• The set of response options you create for each question should be mutually exclusive and comprehensively exhaustive (“MECE,” for short). In other words, all of your answers should be part of the same logical category, and each distinct from another (e.g., "Pepperoni," "Pork toppings," and "Thick crust" wouldn't work as answers for "What's your favorite kind of pizza?"), and you should also make sure you’re not missing any response options. It is almost always a good policy to include “None of these," "Other" and/or “I don’t know" to cover your bases. (When randomizing responses, make sure to lock these at the bottom of the list.)
  • Keep answer choices balanced when using a Likert scale (e.g., "Strongly agree," "Somewhat agree," "Somewhat disagree," "Strongly disagree"). Depending on context, you may want to include a middle option (e.g., "Neutral," I don’t know, No opinion) instead of forcing respondents to make a selection that leans positive or negative. Either way, a 4- or 5-point scale is almost always better than a more detailed scale that uses 6 or more points.
  • If you use more than one Likert scale in your survey, try to remain consistent with the number of points you use, even if the specific response options are different.

How to Use Corus

  • Activity Log: Use the activity log to check updates that were made or to communicate with your team.
  • Previewing & Testing Surveys: You can use the preview link located within the survey editor to test and take the survey as a respondent without having any data being captured. This is a good feature to use to make sure different question settings and if-logic are working correctly.
  • Capture Settings: Use the Capture Settings to designate the mode of your survey (Test, Public, or Closed). You can also designate which devices (All devices, Desktop or Mobile only) you want to be supported for your survey.
  • Ways to Send Your Survey (Private Distribution): Send your survey out to your own audience using a private distribution link.
  • Ways to Send Your Survey (Global Panel): Send your survey out to a global panel where you can set quotas and customized demographic targeting.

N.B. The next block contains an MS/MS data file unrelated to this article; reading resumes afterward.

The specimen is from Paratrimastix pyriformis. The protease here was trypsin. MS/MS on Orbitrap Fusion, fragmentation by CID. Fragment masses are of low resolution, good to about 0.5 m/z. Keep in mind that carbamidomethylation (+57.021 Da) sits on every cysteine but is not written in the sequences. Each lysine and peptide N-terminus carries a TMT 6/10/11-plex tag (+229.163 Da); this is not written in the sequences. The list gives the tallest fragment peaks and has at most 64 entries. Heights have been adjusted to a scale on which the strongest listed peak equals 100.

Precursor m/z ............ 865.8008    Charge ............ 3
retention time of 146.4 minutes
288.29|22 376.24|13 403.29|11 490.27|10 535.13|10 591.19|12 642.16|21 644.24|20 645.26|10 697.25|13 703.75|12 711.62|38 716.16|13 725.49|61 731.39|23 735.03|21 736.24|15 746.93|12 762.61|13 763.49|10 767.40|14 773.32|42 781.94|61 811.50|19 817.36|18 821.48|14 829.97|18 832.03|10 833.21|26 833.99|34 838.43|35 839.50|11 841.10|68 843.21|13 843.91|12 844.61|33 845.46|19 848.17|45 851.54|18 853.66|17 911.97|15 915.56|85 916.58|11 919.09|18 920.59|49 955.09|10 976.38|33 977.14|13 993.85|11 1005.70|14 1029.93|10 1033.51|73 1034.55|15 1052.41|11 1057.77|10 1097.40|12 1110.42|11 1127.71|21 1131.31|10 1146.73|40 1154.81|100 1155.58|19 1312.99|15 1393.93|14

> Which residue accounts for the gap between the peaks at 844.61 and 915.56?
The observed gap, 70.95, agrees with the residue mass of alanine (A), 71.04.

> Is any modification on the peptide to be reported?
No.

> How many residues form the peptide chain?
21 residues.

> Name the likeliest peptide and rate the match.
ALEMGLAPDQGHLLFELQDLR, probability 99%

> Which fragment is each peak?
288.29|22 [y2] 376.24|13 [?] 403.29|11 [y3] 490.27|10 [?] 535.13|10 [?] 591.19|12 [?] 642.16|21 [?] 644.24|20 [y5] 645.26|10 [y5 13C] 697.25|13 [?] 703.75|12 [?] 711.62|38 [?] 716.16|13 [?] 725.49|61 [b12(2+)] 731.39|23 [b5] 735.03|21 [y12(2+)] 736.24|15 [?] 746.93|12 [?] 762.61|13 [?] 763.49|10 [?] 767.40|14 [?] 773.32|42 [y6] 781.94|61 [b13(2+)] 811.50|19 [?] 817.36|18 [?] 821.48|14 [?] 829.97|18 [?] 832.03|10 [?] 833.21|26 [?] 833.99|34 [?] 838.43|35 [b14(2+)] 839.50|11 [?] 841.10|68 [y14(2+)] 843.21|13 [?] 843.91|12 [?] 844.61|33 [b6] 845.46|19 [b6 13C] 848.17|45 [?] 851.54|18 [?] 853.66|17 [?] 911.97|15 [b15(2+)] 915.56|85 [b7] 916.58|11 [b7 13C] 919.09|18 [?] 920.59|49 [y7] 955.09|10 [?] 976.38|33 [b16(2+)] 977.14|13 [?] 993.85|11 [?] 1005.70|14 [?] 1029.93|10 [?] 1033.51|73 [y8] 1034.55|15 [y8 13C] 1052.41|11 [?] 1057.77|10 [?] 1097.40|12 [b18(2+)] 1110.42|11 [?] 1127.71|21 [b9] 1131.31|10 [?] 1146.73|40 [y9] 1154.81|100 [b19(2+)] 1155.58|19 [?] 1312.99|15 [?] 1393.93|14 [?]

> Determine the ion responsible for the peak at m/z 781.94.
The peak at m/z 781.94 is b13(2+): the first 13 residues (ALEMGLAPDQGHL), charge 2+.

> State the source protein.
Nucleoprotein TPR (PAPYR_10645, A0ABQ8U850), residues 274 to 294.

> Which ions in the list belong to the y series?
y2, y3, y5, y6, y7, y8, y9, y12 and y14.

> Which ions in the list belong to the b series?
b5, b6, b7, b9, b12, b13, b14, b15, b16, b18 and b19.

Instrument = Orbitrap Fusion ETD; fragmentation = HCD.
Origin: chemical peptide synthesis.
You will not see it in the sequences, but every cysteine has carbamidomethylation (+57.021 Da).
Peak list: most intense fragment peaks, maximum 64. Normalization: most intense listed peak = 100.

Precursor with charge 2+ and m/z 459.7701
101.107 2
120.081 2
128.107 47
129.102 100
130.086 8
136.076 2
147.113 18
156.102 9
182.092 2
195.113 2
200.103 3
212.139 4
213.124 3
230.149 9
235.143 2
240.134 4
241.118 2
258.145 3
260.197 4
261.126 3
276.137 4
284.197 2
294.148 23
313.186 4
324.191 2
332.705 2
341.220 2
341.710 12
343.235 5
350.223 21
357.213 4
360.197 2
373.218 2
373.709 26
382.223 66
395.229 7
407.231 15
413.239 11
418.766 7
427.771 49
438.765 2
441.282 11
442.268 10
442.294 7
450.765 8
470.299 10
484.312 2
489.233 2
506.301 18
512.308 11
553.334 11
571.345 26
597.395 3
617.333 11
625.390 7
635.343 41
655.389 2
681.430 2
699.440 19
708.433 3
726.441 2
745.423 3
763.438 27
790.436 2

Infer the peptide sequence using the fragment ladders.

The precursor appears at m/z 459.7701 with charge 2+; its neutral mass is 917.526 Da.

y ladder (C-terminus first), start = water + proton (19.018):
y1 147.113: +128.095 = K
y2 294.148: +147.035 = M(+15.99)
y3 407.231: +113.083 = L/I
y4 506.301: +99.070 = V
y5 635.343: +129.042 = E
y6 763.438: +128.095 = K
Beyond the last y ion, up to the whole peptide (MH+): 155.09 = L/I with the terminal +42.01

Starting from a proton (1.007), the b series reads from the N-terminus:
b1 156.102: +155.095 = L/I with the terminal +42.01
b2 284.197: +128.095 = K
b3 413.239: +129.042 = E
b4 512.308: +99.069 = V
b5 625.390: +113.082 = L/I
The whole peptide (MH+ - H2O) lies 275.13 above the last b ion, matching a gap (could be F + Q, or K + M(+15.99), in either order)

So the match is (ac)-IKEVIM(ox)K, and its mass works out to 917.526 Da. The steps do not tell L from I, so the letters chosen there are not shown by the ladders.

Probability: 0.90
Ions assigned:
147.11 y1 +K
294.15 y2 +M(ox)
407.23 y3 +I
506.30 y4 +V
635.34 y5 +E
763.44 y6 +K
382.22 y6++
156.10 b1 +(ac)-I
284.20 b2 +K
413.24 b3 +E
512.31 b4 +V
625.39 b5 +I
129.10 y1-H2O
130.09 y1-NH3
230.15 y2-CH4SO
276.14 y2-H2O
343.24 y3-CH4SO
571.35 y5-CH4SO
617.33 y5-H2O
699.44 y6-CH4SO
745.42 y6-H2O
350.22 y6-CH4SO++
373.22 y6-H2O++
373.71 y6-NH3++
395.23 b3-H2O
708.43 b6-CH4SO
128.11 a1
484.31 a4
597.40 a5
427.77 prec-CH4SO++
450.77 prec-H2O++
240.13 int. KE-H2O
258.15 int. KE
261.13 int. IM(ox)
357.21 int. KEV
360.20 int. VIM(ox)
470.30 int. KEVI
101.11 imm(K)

• Dashboard: The dashboard lets you see quick results of your survey in real time. Create insights and reports to share your findings.
  • Crosstabs: Use crosstabs to generate summary tables of your survey where you can also export them to an Excel file. Here you can also cut your questions by other questions and demographic variables.
  • Download: Export the results of your survey via different file types.
  • Single Choice: Simple closed-ended question type that lets respondents select one answer from a defined list of choices.
  • Multiple Choice: Simple closed-ended question type that lets respondents select multiple answers from a defined list of choices.
  • Grid (Matrix): Set of questions or statements that share answer choices. This question type is arranged like a table or grid.
  • Dropdown list: closed-ended question that allows respondents to choose one answer from a list of choices presented in a dropdown menu.
  • Sortable list: Asks respondents to compare items to each other by placing them in order of preference.
  • Slider: Lets respondents rate an item or statement on a numerical scale by dragging an interactive slider.
  • Rating: Allows you to evaluate a statement on a visual scale of stars or smileys.
  • Text: Allows you to collect short open-ended answers from respondents. You can also validate the question to require answers in a specific length or format.
  • Paragraph: Similar to the “Text” question type, but meant for longer text responses.
  • Date picker: Allows you to collect date and time information in a consistent format.
  • Dot on image: Lets respondents drag an interactive cursor onto part of an image.
  • Image zoom: Lets respondents select (Single/Multi choice) between a group of images where they can zoom in on each image before choosing their answer.